Updated: Jul 17, 2019
Some local authorities are struggling to keep up with food hygiene and standards checks due to cuts in funding, a report has found.
According to the National Audit Office, spending on food hygiene inspections by local authorities fell by an estimated 19% between 2012-13 and 2017-18, leading to staff cuts and delayed inspections.
Food hygiene staff numbers declined by an estimated 13% relative to the number of food businesses in operation over this period, while food standards staff reduced by 45%.
The proportion of hygiene checks that were ‘due’ and successfully carried out rose between 2012-13 and 2017-18, from 82% to 86%. However, less than half the food standards checks (to ensure food is what it says it is) that were due took place over this period, with only 37% carried out in 2017-18.
Nevertheless, most food businesses are meeting hygiene requirements, and levels of major food-borne illnesses have been broadly stable. Between 2013-14 and 2017-18, numbers of food businesses that were at least ‘broadly compliant’ with food hygiene requirements in England increased from 87% in 2013-14 to 90% in 2017-18.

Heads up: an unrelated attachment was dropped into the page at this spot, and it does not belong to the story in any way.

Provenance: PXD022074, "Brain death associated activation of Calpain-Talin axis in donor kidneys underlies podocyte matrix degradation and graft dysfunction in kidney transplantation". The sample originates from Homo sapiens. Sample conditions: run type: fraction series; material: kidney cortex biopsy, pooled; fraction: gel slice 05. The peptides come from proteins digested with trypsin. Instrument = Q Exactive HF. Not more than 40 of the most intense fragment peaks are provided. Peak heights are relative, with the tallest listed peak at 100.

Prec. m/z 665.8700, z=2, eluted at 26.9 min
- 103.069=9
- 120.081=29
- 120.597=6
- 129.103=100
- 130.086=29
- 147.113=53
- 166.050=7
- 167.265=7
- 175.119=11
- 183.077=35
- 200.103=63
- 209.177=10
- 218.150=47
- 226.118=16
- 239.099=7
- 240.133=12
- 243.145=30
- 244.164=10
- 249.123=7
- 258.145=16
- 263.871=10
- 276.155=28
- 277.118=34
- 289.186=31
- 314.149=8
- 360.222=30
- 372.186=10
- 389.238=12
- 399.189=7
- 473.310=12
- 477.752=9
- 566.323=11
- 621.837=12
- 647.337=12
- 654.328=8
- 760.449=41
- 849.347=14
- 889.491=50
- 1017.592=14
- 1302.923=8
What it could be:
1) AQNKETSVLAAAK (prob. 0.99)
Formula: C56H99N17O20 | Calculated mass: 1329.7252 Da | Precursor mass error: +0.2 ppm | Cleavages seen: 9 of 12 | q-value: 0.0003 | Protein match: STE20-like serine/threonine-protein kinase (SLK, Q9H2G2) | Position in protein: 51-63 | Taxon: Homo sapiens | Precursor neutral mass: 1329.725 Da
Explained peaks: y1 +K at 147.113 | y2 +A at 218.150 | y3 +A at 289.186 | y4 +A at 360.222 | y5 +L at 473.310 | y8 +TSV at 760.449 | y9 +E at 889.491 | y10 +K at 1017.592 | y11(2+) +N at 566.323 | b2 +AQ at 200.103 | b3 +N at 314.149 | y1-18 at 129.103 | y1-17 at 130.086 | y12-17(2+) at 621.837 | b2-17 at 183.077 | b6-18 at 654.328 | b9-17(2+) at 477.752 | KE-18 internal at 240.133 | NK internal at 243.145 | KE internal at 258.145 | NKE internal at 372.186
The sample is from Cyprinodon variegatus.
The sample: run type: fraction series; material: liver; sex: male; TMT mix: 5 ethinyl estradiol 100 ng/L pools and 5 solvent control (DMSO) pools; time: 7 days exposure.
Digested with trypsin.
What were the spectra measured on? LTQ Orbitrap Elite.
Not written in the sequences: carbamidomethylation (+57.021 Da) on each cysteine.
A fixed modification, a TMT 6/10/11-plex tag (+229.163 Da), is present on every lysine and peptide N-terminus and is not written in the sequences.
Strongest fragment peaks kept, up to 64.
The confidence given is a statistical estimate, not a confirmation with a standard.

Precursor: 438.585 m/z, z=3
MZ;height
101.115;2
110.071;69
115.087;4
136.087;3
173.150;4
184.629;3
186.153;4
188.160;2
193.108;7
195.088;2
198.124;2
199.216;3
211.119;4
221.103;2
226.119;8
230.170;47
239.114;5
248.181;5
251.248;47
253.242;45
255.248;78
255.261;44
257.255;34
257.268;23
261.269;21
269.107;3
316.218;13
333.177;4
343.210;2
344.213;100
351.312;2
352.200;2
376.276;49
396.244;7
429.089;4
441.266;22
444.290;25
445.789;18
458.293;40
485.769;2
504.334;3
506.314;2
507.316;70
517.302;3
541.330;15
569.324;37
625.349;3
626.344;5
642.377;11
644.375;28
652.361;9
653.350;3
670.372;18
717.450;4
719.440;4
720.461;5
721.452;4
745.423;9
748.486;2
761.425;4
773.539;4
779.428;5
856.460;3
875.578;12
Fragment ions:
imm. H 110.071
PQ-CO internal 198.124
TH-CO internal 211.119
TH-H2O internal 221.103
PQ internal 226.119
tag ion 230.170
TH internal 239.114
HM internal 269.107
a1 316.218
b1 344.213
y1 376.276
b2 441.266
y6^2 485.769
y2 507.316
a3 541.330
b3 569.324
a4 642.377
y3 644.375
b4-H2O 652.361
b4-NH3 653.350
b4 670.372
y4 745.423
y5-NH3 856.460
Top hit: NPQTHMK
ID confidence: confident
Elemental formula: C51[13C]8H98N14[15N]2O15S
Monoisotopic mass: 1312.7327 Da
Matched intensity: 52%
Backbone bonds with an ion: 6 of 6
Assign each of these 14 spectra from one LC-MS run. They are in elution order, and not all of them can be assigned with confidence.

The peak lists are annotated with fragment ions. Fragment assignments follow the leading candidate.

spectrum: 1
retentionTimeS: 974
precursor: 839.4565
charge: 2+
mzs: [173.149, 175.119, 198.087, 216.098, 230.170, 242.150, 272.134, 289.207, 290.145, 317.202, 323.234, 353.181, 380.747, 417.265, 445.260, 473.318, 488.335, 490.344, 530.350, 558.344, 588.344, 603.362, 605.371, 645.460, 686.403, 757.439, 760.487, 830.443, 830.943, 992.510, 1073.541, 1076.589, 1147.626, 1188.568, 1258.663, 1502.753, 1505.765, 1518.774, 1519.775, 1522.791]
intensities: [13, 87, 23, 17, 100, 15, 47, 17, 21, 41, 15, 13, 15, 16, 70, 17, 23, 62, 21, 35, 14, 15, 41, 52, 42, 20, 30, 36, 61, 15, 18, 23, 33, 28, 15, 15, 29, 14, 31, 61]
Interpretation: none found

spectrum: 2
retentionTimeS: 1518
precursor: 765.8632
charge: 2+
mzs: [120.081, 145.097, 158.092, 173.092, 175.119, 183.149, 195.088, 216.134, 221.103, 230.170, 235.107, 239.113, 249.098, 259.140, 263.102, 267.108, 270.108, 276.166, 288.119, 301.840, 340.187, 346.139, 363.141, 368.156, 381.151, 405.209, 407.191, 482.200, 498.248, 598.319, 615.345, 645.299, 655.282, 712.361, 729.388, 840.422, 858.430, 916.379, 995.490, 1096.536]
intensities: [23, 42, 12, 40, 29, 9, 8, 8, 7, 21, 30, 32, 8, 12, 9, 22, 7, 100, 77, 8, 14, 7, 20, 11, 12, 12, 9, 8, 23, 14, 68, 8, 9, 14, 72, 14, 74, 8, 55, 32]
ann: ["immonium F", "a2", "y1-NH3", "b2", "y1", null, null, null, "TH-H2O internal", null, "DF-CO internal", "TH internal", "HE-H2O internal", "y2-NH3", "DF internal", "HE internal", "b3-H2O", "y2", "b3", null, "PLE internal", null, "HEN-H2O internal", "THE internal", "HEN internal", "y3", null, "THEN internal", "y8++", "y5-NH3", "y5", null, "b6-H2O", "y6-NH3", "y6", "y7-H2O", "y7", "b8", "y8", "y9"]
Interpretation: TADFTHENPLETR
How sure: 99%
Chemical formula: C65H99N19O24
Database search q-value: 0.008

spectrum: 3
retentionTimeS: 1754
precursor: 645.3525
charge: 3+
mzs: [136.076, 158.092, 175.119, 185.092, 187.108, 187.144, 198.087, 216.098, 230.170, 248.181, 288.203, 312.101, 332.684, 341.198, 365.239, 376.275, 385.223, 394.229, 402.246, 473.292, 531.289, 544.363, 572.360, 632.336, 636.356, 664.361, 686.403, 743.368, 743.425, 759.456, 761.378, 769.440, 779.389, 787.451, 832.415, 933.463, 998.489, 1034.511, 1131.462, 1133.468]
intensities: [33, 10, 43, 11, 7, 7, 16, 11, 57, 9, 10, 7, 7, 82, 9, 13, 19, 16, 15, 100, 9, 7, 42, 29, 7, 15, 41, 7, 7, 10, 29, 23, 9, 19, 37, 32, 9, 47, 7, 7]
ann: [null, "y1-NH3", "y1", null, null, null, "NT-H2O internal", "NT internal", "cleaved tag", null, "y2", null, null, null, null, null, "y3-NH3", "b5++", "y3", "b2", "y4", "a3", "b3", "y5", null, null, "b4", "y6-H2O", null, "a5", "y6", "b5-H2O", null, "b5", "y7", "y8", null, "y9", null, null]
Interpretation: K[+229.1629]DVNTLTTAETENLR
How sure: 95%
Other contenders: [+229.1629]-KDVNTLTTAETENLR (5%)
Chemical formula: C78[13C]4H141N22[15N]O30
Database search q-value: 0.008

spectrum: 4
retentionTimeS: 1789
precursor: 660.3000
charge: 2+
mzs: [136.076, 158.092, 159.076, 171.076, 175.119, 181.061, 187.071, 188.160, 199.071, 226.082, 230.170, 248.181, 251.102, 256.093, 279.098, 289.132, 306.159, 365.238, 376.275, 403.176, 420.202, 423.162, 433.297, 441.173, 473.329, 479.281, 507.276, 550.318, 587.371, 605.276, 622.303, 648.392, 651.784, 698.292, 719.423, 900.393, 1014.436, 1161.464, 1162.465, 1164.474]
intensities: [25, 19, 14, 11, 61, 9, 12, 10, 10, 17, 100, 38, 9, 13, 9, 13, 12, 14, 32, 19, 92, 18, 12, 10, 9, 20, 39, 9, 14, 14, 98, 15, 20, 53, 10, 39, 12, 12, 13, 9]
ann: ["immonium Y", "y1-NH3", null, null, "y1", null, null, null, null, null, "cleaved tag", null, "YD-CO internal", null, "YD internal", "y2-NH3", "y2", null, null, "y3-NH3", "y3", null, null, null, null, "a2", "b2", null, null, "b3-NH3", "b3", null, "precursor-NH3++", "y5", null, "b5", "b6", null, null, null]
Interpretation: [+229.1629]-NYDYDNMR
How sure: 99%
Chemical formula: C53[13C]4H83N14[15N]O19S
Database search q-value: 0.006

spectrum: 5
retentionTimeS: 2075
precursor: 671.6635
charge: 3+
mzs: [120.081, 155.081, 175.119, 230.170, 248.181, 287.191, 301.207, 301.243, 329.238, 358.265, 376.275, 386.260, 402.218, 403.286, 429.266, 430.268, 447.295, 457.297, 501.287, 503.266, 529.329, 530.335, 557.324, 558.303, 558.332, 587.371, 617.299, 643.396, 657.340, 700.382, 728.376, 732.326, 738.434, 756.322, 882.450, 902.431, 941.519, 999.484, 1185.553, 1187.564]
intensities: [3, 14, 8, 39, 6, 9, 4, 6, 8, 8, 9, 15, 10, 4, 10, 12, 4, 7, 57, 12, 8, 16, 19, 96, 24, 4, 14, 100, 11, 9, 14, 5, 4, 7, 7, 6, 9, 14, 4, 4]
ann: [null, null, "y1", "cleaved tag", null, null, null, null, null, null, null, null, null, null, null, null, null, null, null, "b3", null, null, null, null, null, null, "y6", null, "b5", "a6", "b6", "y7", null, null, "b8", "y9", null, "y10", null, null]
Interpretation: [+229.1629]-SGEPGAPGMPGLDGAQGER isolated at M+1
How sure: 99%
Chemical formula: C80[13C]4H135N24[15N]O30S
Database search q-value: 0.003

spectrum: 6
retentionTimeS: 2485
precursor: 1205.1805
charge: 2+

The statistics come at a time when around 1 million people in the UK suffer an illness from food each year, potentially costing £1 billion.
Alex Wilkins, head of business development at training provider iHASCO, says that despite the struggles, businesses need to do their part to ensure that consumers’ health and wellbeing is not being put at risk. He comments: “At any given time, all employees should have undertaken the appropriate training to keep food safe and hygienic. This training is not optional, but rather, a legal requirement for anybody who regularly handles food.
“There is no excuse for handling or preparing food in an unsafe manner, and there’s even less of an excuse to serve this food to customers. Although time constraints and poor training are often used as reasons for poor service, this cannot be continued in any kind of hospitality or culinary establishment.”